Till dewy twilight fell.

        'And when your fifteenth birthday comes,
        Remember me, my love,
        And think of what I said to you
        In this sweet spicy grove.

        'At evening wander to that spring
        And sit and wait for me;
        And 'ere the sun has ceased to shine
        I will return to thee.

        'Two years is a weary time
        But it will soon be fled.
        And if you do not meet me -- know
        I am not false but dead.'

        * * *

        Sweetly the summer day declines
        On forest, plain, and hill
        And in that spacious palace hall
        So lonely, wide and still.

        Beside a window's open arch,
        In the calm evening air
        All lonely sits a stately girl,
        Graceful and young and fair.

        The snowy lid and lashes long
        Conceal her downcast eye,
        She's reading and till now I have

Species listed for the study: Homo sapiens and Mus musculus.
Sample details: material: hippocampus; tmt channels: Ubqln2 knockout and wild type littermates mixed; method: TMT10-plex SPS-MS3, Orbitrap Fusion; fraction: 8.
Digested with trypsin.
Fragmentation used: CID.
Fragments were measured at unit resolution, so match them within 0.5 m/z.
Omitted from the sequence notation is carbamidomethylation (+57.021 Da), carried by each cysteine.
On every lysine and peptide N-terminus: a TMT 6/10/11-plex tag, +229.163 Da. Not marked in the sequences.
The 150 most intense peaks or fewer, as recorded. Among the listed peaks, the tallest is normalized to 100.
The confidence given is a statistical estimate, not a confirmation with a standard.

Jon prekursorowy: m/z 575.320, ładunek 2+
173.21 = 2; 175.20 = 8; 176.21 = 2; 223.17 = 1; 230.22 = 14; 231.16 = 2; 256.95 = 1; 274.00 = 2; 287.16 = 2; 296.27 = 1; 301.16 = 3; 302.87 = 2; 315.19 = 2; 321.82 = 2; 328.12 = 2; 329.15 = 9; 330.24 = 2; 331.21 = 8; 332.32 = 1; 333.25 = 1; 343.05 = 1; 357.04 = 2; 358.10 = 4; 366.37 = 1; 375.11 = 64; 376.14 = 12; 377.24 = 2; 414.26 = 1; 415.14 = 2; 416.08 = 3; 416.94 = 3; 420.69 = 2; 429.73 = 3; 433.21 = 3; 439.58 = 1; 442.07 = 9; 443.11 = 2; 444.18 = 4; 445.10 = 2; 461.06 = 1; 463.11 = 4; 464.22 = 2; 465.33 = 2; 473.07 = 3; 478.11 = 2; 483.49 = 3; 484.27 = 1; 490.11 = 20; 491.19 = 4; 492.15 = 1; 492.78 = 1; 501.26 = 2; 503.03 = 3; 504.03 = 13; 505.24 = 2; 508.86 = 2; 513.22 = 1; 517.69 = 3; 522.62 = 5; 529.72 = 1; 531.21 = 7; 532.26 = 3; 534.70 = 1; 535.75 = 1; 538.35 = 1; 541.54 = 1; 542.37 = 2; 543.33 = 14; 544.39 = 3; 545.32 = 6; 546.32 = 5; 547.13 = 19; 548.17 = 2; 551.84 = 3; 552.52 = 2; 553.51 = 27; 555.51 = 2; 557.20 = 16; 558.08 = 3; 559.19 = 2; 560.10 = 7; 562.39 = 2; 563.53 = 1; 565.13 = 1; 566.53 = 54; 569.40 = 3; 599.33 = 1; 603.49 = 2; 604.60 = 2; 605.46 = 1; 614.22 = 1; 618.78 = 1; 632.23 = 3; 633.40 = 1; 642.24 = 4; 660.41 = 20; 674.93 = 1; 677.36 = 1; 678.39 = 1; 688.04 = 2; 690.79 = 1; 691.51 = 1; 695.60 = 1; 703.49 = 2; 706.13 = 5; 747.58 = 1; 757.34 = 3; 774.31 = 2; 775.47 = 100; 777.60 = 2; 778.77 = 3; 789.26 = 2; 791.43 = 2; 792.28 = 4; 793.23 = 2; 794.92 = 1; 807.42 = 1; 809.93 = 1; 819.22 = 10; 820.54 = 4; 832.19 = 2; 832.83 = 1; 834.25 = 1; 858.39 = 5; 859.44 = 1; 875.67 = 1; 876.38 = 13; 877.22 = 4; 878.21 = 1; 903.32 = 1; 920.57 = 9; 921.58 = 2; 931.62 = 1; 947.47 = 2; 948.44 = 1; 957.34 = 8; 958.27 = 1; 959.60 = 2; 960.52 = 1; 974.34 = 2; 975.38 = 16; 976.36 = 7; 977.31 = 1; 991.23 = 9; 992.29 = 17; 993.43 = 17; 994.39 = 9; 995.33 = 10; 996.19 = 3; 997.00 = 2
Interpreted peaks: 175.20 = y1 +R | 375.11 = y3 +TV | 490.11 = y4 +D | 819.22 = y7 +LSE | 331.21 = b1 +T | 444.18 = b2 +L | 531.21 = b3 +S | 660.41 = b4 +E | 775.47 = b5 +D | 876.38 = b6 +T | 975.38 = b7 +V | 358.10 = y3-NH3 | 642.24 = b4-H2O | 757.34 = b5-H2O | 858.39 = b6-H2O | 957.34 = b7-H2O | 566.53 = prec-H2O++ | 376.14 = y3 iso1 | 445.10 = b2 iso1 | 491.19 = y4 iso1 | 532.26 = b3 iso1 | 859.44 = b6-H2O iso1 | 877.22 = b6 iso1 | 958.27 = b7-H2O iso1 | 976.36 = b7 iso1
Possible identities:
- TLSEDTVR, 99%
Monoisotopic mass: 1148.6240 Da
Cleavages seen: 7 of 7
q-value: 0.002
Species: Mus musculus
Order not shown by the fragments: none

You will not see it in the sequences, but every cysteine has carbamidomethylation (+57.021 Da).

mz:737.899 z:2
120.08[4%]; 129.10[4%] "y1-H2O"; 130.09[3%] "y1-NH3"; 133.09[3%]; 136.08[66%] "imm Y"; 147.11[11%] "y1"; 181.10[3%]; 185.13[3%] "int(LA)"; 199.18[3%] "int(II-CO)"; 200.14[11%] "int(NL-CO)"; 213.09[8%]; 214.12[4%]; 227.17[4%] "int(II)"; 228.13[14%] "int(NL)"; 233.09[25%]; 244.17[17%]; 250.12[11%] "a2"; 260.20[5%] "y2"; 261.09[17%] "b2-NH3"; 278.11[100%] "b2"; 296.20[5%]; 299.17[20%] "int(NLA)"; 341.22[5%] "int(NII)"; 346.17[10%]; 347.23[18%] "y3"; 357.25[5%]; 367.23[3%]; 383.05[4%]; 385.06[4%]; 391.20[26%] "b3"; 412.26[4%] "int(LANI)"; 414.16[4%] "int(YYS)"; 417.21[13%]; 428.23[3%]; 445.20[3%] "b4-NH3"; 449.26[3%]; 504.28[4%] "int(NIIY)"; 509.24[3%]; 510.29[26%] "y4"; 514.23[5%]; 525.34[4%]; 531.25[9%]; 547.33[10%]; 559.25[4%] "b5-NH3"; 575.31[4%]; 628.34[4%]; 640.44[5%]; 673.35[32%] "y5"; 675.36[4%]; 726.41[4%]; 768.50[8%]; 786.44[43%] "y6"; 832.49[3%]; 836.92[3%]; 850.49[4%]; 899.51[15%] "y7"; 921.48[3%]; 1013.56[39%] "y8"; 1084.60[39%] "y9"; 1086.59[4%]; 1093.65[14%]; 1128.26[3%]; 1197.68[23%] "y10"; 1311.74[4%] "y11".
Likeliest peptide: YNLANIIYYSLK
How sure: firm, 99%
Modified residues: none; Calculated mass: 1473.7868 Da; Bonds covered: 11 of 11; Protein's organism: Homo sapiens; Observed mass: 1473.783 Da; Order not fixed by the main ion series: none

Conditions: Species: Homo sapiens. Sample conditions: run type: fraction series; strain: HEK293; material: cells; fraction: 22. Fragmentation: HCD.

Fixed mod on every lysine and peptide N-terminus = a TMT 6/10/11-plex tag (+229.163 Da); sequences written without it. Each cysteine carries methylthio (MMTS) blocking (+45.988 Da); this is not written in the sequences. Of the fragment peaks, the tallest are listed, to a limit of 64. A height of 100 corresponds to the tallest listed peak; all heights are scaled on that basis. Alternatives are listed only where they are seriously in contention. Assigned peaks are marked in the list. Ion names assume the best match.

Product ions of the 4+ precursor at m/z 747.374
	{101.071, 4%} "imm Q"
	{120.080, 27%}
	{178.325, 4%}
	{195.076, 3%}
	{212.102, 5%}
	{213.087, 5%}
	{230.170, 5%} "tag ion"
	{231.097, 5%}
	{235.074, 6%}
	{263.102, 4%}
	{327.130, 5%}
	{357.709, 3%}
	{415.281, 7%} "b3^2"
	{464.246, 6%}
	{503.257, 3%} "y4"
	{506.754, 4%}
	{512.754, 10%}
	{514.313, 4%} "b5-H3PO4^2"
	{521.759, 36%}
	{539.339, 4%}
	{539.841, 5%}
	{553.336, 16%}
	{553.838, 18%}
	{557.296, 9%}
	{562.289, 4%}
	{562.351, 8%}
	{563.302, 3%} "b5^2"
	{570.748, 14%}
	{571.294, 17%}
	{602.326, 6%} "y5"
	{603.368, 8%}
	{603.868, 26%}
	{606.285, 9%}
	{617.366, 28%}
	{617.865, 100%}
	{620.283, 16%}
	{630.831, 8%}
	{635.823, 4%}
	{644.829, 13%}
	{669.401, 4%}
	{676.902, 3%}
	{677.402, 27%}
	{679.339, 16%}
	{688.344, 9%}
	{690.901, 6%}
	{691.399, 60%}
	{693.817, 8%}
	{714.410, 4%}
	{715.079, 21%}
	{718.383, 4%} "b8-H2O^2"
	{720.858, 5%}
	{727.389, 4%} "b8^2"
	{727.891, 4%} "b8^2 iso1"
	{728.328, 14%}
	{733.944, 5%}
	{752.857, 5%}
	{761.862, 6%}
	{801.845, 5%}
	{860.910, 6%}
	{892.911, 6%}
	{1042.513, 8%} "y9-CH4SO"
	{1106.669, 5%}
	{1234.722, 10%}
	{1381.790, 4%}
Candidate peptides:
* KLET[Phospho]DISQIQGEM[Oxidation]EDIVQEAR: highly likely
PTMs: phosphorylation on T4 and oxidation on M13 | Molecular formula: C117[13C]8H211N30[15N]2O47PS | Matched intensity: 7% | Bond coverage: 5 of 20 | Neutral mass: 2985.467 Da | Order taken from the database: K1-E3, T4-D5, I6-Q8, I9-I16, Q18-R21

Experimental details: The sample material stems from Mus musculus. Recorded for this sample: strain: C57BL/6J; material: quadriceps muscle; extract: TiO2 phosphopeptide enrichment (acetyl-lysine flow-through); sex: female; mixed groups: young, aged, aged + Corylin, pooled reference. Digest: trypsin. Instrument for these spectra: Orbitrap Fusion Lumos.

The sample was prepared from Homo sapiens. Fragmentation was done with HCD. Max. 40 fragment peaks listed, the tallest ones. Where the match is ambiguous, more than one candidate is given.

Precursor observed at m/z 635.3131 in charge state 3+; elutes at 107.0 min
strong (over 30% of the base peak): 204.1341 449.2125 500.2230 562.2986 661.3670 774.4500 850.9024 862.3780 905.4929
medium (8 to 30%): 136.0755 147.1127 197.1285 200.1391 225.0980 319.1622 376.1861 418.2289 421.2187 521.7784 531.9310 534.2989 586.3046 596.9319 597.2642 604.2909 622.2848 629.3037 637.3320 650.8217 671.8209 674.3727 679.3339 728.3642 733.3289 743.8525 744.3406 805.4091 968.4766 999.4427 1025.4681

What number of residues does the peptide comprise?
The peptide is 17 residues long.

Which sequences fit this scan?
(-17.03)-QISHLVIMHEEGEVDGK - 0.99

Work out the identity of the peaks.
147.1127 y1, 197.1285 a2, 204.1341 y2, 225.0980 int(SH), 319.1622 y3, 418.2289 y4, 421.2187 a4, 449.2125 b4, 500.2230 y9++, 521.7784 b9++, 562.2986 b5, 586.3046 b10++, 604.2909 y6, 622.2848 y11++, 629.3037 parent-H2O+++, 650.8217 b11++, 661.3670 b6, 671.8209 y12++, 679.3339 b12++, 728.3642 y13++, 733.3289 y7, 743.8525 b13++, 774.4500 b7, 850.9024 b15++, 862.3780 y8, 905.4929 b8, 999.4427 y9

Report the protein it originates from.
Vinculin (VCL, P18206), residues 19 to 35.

Passed unnoticed by.

        But see she cannot fix her thoughts,
        They are wandering away;
        She looks towards a distant dell
        Where sunny waters play.

        And yet her spirit is not with
        The scene she looks upon;
        She muses with a mournful smile
        On pleasures that are gone.

        She looks upon the book again
        That chained her thoughts before,
        And for a moment strives in vain
        To fix her mind once more.

        Then gently drops it on her knee
        And looks into the sky,
        While trembling drops are shining in
        Her dark celestial eye.
        And thus alone and still she sits
        Musing on years gone by.

        Till with a sad and sudden smile
        She rises up to go;